Saudi Arabia, the primary beneficiary of the oil embargo of l974, earned billions of petrodollars without working for it. This new found wealth produced ultramodern infrastructure and a class of multimillionaires. The per capita income jumped to about $l6,000 annually which at that time was substantial. Today, the per capita income is only about $6,000 in part because Saudi Arabia’s population doubles about every 20 years with 7 being the average number of children per women. Some 50% of the Saudi population is under the age of l8. It is a very rich country, but many Saudis are feeling the economic pinch and some are even living in poverty.

While there are some traditional avenues for dialogue, dissent from and criticism of government are definitely not encouraged. If it exists, discussion of policy takes place only among royal decisionmakers and the Kingdom’s finances are not subject to scrutiny as there is no transparency. The powerful Saudi religious establishment has gained influence in recent years asserting its considerable authority, sometimes with a heavy hand, to impose strict observance . Islamic universities educate young Saudis in religion. The government then assures them jobs in the already bloated bureaucracy when they graduate though they are not qualified leaving many others unemployed and resentful.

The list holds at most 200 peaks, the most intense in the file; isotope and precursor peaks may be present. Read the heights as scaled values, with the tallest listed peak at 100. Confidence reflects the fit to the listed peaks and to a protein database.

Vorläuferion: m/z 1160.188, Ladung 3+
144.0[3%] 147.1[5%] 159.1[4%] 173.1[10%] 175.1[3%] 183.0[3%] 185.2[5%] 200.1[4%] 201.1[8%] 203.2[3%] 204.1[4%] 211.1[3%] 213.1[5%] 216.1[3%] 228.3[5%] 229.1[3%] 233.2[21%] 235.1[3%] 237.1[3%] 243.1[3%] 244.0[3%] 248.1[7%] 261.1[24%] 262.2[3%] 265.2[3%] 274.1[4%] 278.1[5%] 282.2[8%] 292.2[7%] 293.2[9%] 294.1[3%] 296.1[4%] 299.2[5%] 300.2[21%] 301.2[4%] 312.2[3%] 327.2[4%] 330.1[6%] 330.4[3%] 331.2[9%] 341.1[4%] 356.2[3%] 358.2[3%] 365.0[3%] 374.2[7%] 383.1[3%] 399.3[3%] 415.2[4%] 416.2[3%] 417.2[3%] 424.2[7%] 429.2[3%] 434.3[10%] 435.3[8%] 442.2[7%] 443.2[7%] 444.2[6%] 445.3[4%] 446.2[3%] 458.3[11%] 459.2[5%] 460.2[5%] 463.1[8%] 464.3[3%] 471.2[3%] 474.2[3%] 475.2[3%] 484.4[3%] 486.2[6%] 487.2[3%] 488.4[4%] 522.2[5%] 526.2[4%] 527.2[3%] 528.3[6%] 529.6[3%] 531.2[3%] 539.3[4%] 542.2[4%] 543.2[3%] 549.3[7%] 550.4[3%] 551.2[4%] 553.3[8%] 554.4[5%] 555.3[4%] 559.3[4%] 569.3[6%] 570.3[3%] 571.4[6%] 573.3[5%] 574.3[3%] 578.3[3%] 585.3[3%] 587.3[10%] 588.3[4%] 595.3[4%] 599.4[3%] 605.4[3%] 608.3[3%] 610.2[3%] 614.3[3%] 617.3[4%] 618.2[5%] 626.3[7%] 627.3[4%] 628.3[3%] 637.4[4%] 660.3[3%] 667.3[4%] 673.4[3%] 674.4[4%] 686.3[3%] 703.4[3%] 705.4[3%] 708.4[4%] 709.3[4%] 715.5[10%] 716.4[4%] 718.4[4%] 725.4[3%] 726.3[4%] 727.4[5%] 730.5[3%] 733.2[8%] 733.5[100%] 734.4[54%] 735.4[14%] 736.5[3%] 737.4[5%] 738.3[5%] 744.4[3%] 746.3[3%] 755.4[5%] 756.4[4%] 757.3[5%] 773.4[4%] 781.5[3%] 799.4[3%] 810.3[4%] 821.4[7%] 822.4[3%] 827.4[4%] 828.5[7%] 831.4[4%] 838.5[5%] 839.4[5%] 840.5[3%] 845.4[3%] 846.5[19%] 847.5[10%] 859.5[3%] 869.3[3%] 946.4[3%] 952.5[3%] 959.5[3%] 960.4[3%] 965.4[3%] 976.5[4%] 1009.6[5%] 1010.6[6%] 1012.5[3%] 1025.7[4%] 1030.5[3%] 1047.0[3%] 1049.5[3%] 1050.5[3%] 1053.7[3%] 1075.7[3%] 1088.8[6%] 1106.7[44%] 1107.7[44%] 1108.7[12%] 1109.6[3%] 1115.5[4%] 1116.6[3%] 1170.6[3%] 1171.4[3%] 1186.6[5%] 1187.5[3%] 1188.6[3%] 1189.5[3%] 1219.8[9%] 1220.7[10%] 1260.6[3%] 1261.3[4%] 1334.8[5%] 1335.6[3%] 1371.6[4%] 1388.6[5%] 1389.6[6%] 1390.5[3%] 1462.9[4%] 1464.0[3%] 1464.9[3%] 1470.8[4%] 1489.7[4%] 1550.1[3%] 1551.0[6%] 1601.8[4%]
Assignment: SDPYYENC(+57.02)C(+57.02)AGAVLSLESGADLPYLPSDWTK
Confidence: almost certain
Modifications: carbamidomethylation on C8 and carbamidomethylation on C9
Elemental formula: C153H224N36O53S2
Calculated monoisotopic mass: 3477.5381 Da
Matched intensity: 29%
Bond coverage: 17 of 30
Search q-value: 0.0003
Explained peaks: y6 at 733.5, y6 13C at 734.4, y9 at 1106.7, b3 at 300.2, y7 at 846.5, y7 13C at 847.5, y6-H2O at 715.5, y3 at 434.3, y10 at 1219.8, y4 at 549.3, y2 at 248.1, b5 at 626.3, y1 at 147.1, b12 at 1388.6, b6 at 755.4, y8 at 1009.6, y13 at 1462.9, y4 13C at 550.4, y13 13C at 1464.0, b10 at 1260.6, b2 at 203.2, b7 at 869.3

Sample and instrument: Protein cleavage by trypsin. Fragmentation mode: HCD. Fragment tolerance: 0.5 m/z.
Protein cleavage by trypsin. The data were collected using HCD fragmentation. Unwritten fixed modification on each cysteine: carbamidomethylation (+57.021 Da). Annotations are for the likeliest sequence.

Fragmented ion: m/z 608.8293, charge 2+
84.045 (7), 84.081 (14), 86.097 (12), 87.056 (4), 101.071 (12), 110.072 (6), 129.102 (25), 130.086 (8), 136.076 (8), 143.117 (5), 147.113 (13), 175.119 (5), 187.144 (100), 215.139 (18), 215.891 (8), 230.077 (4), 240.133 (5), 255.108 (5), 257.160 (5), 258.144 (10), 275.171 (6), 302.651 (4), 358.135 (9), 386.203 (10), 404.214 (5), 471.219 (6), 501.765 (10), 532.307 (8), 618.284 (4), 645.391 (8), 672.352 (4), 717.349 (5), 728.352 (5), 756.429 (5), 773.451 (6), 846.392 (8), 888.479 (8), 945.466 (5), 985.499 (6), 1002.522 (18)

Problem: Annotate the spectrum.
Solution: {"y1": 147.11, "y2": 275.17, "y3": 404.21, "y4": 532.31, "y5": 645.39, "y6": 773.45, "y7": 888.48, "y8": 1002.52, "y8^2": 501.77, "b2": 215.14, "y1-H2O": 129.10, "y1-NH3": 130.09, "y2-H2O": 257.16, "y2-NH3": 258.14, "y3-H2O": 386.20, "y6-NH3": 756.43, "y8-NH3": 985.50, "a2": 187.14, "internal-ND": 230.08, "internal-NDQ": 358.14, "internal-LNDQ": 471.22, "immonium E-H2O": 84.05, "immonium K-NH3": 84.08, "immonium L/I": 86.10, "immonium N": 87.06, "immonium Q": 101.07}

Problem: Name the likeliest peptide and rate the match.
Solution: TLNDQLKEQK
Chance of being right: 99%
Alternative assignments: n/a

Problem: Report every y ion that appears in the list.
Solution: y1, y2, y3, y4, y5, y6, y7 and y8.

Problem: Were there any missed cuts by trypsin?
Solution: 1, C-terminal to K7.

Threats to the stability of Saudi Arabia are exaggerated,, but the events of September ll raise serious and now unavoidable questions for the Saudis themselves about the evolution of their society. How to be a modern Islamic state in a globalized world.is what the Saudis have to ask themselves. Serious domestic challenges in the Kingdom are now exposed to a world which is asking what Saudi Arabia is going to do about them.

Saudi Arabia continues to be a strategic ally, however, the demands on coalition partners in the anti-terrorism campaign requires a much more difficult level of cooperation that may persuad the Kingdom to examine why a militant and violent idealogy in the name of Islam resonates among so many Saudis. This is no longer just a question of serious concern to the Saudis, nor is it the only country that must face up to this reality which poses a direct threat to them and to us..

It is now important to strengthen the US-Saudi relationship by working even more closely to fight terrorism. This requires timely and full cooperation in intelligence sharing, investigation and arrest of individuals, freezing financial assets of groups and organizations known to support extremism. Both countries also share a responsibility to promote genuine stability in Afghanistan and Pakistan by generously providing immediate economic and financial assistance.

The United States and Saudi Arabia need each other and will remain strategic allies... If the changes brought about by September ll are understood in Riyadh and Washington, the anti-terrorism campaign could be a renewed opportunity for each side.to improve an enduring special relationship by telling the truth, even when it’s difficult, to each other especially when interests may be in conflict. The real and shared threat of the Al Queda brand of terrorism to both countries leaves no other option.

Judith Kipper is the Director of the Middle East Forum, Council on Foreign Relations and Director, Middle East Program, Center for Strategic and International Studies, Washington, D.C.